AMMAN, Jordan, June 6 (UPI) -- Five people, including three intelligence officers, died Monday in an attack in a refugee camp near Amman, Jordan, in what the government has described as a terrorist attack.
The incident occurred in an intelligence office in the Baqaa refugee camp on the outskirts of the capital, where nearly 100,000 refugees are housed. The camp, referred to by the United Nations Relief and Works Agency as the largest of Jordan's six refugees camps, was established in 1968 as a place for Palestinians seeking refuge from the 1967 Arab-Israeli war.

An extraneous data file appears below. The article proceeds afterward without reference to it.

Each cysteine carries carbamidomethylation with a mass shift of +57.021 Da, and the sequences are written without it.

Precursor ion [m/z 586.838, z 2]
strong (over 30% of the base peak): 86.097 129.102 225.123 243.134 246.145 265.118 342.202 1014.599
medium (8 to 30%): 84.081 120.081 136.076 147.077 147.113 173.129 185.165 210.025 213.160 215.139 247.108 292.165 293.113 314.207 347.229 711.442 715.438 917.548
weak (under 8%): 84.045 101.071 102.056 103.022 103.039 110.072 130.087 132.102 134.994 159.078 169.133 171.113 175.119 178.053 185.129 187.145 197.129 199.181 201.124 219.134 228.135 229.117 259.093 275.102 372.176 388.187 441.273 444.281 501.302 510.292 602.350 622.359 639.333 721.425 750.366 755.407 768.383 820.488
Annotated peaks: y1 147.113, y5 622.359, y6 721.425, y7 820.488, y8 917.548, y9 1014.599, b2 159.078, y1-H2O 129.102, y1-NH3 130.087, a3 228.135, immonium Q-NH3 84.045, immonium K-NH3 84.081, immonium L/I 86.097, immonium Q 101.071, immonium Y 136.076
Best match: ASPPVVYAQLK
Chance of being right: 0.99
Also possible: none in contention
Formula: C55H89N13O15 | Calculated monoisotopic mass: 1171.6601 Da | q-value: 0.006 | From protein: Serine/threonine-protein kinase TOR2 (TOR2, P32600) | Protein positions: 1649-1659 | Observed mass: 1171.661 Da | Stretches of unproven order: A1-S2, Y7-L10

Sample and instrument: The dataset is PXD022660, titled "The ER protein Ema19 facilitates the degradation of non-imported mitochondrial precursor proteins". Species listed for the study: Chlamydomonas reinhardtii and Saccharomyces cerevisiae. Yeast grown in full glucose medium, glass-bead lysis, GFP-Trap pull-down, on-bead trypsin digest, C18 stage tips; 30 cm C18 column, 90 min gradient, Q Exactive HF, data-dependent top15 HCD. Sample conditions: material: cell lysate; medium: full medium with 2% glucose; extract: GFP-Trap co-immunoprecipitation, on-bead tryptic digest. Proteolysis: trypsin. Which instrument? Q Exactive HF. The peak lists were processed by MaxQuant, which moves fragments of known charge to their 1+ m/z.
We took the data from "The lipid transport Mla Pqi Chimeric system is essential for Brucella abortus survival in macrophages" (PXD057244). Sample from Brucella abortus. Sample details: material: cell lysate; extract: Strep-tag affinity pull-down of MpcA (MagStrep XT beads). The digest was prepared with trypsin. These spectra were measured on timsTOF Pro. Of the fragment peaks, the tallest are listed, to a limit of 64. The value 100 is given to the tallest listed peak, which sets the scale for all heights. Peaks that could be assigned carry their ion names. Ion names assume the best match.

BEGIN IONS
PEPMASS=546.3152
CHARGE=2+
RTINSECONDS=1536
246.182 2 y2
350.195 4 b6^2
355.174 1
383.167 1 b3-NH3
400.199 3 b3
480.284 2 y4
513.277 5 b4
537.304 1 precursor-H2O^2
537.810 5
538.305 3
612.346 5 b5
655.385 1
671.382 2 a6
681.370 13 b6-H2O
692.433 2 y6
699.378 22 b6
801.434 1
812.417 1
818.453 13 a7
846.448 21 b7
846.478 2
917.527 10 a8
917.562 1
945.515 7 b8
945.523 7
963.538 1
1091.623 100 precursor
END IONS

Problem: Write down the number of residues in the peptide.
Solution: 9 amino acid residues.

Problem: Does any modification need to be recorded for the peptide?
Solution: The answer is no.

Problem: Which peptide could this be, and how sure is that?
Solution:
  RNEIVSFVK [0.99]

The attack took place on the first day of the Muslim holy month of Ramadan in a country which is a vital U.S. ally in the region. Jordan is also a participant in the U.S.-led coalition attacking Islamic State positions in Syria and Iraq with airstrikes, and has largely avoided the internal violence plaguing nearby Arab countries.
The other two victims of the assault were employed by the intelligence service. The government offered no information on the method of the attack.
No group has come forward to claims responsibility for the attack. The Jordanian government convened an early morning meeting Monday in response to the attack, and a government spokesman, Mohammad Momani, said the attackers "strayed away from religion and spilled blood of those who dedicated themselves to protect the country."